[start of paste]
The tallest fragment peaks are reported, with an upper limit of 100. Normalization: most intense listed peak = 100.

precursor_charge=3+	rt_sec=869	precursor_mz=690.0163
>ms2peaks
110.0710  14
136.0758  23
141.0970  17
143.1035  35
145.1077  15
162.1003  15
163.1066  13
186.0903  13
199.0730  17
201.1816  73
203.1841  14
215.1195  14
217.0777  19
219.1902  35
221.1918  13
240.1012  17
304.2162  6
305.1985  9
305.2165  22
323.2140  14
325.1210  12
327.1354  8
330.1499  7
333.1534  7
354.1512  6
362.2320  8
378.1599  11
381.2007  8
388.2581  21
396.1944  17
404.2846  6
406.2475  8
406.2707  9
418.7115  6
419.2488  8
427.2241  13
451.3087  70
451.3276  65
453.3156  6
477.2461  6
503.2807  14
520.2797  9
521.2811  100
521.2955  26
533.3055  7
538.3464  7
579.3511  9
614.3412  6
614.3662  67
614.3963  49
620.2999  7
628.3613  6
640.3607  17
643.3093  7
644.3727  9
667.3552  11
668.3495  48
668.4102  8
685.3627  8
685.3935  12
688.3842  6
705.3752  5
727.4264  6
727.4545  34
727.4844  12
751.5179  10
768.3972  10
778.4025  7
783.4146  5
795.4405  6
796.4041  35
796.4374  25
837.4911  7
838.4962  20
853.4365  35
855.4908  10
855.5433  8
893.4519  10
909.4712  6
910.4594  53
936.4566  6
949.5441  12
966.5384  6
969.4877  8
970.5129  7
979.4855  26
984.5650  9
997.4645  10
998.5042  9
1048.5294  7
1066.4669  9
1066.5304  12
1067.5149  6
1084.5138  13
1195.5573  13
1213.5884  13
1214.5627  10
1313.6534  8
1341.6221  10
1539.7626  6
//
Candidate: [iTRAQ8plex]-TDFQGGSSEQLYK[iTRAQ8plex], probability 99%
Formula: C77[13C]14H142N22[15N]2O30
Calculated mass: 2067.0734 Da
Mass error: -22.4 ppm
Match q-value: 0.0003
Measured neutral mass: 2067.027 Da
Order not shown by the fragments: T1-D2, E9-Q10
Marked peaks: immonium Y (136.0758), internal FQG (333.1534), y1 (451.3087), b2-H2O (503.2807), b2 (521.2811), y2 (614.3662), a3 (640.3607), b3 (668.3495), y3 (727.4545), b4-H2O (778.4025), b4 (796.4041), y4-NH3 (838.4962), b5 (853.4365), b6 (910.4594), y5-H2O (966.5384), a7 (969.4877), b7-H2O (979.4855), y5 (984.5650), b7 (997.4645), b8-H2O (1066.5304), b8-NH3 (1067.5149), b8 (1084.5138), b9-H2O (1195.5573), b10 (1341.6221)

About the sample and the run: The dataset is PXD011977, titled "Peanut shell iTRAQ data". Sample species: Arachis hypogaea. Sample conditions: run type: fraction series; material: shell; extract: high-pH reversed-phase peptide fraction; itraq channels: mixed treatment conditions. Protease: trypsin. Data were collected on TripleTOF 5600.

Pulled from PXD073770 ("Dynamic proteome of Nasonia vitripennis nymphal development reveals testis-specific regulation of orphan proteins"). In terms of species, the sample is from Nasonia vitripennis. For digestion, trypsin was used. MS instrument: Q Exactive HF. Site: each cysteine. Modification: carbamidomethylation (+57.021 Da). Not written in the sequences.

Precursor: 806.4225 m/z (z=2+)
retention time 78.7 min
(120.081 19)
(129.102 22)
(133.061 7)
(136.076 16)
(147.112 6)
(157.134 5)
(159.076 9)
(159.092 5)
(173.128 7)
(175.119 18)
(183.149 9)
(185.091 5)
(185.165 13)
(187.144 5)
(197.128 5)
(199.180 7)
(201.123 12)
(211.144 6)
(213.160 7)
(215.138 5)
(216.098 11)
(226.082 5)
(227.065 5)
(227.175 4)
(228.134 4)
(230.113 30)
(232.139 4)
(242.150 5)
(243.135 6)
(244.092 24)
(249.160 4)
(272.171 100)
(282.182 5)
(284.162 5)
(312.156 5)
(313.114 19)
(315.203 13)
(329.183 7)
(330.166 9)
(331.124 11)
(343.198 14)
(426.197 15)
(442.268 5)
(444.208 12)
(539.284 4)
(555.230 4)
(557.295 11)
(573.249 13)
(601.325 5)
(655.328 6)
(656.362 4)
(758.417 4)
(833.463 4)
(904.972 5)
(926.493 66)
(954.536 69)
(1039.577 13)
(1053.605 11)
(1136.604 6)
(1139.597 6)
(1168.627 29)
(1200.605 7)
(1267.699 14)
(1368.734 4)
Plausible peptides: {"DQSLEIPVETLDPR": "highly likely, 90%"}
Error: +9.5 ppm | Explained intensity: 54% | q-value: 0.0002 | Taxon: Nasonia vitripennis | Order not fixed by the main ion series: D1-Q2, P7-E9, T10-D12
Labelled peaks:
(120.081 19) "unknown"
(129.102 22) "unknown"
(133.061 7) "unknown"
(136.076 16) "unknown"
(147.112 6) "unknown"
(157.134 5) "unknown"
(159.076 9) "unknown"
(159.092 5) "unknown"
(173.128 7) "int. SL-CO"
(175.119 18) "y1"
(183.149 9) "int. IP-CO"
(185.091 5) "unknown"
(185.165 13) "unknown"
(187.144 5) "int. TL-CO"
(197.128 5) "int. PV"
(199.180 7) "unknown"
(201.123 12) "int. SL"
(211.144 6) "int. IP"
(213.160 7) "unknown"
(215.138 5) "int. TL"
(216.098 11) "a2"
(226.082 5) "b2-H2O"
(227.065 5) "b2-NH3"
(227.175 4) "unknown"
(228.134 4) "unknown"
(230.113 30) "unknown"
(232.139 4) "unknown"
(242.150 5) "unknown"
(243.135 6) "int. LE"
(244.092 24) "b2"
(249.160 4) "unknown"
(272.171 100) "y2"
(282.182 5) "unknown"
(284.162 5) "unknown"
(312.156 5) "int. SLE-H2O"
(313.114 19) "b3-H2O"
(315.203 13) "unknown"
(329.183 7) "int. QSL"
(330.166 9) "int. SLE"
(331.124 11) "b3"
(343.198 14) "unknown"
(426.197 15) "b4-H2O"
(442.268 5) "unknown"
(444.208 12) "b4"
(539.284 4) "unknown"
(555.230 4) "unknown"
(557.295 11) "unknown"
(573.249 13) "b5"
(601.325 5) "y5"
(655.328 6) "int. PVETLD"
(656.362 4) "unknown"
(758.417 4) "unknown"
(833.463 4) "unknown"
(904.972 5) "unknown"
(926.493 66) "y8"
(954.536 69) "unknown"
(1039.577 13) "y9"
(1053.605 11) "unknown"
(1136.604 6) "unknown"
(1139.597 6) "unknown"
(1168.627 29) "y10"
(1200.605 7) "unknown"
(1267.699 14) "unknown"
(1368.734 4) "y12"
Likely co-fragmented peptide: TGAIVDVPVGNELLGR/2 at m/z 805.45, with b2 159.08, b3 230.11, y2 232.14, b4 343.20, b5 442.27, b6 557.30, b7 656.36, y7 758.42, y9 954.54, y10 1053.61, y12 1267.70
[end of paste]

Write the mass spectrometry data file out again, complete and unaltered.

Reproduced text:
The tallest fragment peaks are reported, with an upper limit of 100. Normalization: most intense listed peak = 100.

precursor_charge=3+	rt_sec=869	precursor_mz=690.0163
>ms2peaks
110.0710  14
136.0758  23
141.0970  17
143.1035  35
145.1077  15
162.1003  15
163.1066  13
186.0903  13
199.0730  17
201.1816  73
203.1841  14
215.1195  14
217.0777  19
219.1902  35
221.1918  13
240.1012  17
304.2162  6
305.1985  9
305.2165  22
323.2140  14
325.1210  12
327.1354  8
330.1499  7
333.1534  7
354.1512  6
362.2320  8
378.1599  11
381.2007  8
388.2581  21
396.1944  17
404.2846  6
406.2475  8
406.2707  9
418.7115  6
419.2488  8
427.2241  13
451.3087  70
451.3276  65
453.3156  6
477.2461  6
503.2807  14
520.2797  9
521.2811  100
521.2955  26
533.3055  7
538.3464  7
579.3511  9
614.3412  6
614.3662  67
614.3963  49
620.2999  7
628.3613  6
640.3607  17
643.3093  7
644.3727  9
667.3552  11
668.3495  48
668.4102  8
685.3627  8
685.3935  12
688.3842  6
705.3752  5
727.4264  6
727.4545  34
727.4844  12
751.5179  10
768.3972  10
778.4025  7
783.4146  5
795.4405  6
796.4041  35
796.4374  25
837.4911  7
838.4962  20
853.4365  35
855.4908  10
855.5433  8
893.4519  10
909.4712  6
910.4594  53
936.4566  6
949.5441  12
966.5384  6
969.4877  8
970.5129  7
979.4855  26
984.5650  9
997.4645  10
998.5042  9
1048.5294  7
1066.4669  9
1066.5304  12
1067.5149  6
1084.5138  13
1195.5573  13
1213.5884  13
1214.5627  10
1313.6534  8
1341.6221  10
1539.7626  6
//
Candidate: [iTRAQ8plex]-TDFQGGSSEQLYK[iTRAQ8plex], probability 99%
Formula: C77[13C]14H142N22[15N]2O30
Calculated mass: 2067.0734 Da
Mass error: -22.4 ppm
Match q-value: 0.0003
Measured neutral mass: 2067.027 Da
Order not shown by the fragments: T1-D2, E9-Q10
Marked peaks: immonium Y (136.0758), internal FQG (333.1534), y1 (451.3087), b2-H2O (503.2807), b2 (521.2811), y2 (614.3662), a3 (640.3607), b3 (668.3495), y3 (727.4545), b4-H2O (778.4025), b4 (796.4041), y4-NH3 (838.4962), b5 (853.4365), b6 (910.4594), y5-H2O (966.5384), a7 (969.4877), b7-H2O (979.4855), y5 (984.5650), b7 (997.4645), b8-H2O (1066.5304), b8-NH3 (1067.5149), b8 (1084.5138), b9-H2O (1195.5573), b10 (1341.6221)

About the sample and the run: The dataset is PXD011977, titled "Peanut shell iTRAQ data". Sample species: Arachis hypogaea. Sample conditions: run type: fraction series; material: shell; extract: high-pH reversed-phase peptide fraction; itraq channels: mixed treatment conditions. Protease: trypsin. Data were collected on TripleTOF 5600.

Pulled from PXD073770 ("Dynamic proteome of Nasonia vitripennis nymphal development reveals testis-specific regulation of orphan proteins"). In terms of species, the sample is from Nasonia vitripennis. For digestion, trypsin was used. MS instrument: Q Exactive HF. Site: each cysteine. Modification: carbamidomethylation (+57.021 Da). Not written in the sequences.

Precursor: 806.4225 m/z (z=2+)
retention time 78.7 min
(120.081 19)
(129.102 22)
(133.061 7)
(136.076 16)
(147.112 6)
(157.134 5)
(159.076 9)
(159.092 5)
(173.128 7)
(175.119 18)
(183.149 9)
(185.091 5)
(185.165 13)
(187.144 5)
(197.128 5)
(199.180 7)
(201.123 12)
(211.144 6)
(213.160 7)
(215.138 5)
(216.098 11)
(226.082 5)
(227.065 5)
(227.175 4)
(228.134 4)
(230.113 30)
(232.139 4)
(242.150 5)
(243.135 6)
(244.092 24)
(249.160 4)
(272.171 100)
(282.182 5)
(284.162 5)
(312.156 5)
(313.114 19)
(315.203 13)
(329.183 7)
(330.166 9)
(331.124 11)
(343.198 14)
(426.197 15)
(442.268 5)
(444.208 12)
(539.284 4)
(555.230 4)
(557.295 11)
(573.249 13)
(601.325 5)
(655.328 6)
(656.362 4)
(758.417 4)
(833.463 4)
(904.972 5)
(926.493 66)
(954.536 69)
(1039.577 13)
(1053.605 11)
(1136.604 6)
(1139.597 6)
(1168.627 29)
(1200.605 7)
(1267.699 14)
(1368.734 4)
Plausible peptides: {"DQSLEIPVETLDPR": "highly likely, 90%"}
Error: +9.5 ppm | Explained intensity: 54% | q-value: 0.0002 | Taxon: Nasonia vitripennis | Order not fixed by the main ion series: D1-Q2, P7-E9, T10-D12
Labelled peaks:
(120.081 19) "unknown"
(129.102 22) "unknown"
(133.061 7) "unknown"
(136.076 16) "unknown"
(147.112 6) "unknown"
(157.134 5) "unknown"
(159.076 9) "unknown"
(159.092 5) "unknown"
(173.128 7) "int. SL-CO"
(175.119 18) "y1"
(183.149 9) "int. IP-CO"
(185.091 5) "unknown"
(185.165 13) "unknown"
(187.144 5) "int. TL-CO"
(197.128 5) "int. PV"
(199.180 7) "unknown"
(201.123 12) "int. SL"
(211.144 6) "int. IP"
(213.160 7) "unknown"
(215.138 5) "int. TL"
(216.098 11) "a2"
(226.082 5) "b2-H2O"
(227.065 5) "b2-NH3"
(227.175 4) "unknown"
(228.134 4) "unknown"
(230.113 30) "unknown"
(232.139 4) "unknown"
(242.150 5) "unknown"
(243.135 6) "int. LE"
(244.092 24) "b2"
(249.160 4) "unknown"
(272.171 100) "y2"
(282.182 5) "unknown"
(284.162 5) "unknown"
(312.156 5) "int. SLE-H2O"
(313.114 19) "b3-H2O"
(315.203 13) "unknown"
(329.183 7) "int. QSL"
(330.166 9) "int. SLE"
(331.124 11) "b3"
(343.198 14) "unknown"
(426.197 15) "b4-H2O"
(442.268 5) "unknown"
(444.208 12) "b4"
(539.284 4) "unknown"
(555.230 4) "unknown"
(557.295 11) "unknown"
(573.249 13) "b5"
(601.325 5) "y5"
(655.328 6) "int. PVETLD"
(656.362 4) "unknown"
(758.417 4) "unknown"
(833.463 4) "unknown"
(904.972 5) "unknown"
(926.493 66) "y8"
(954.536 69) "unknown"
(1039.577 13) "y9"
(1053.605 11) "unknown"
(1136.604 6) "unknown"
(1139.597 6) "unknown"
(1168.627 29) "y10"
(1200.605 7) "unknown"
(1267.699 14) "unknown"
(1368.734 4) "y12"
Likely co-fragmented peptide: TGAIVDVPVGNELLGR/2 at m/z 805.45, with b2 159.08, b3 230.11, y2 232.14, b4 343.20, b5 442.27, b6 557.30, b7 656.36, y7 758.42, y9 954.54, y10 1053.61, y12 1267.70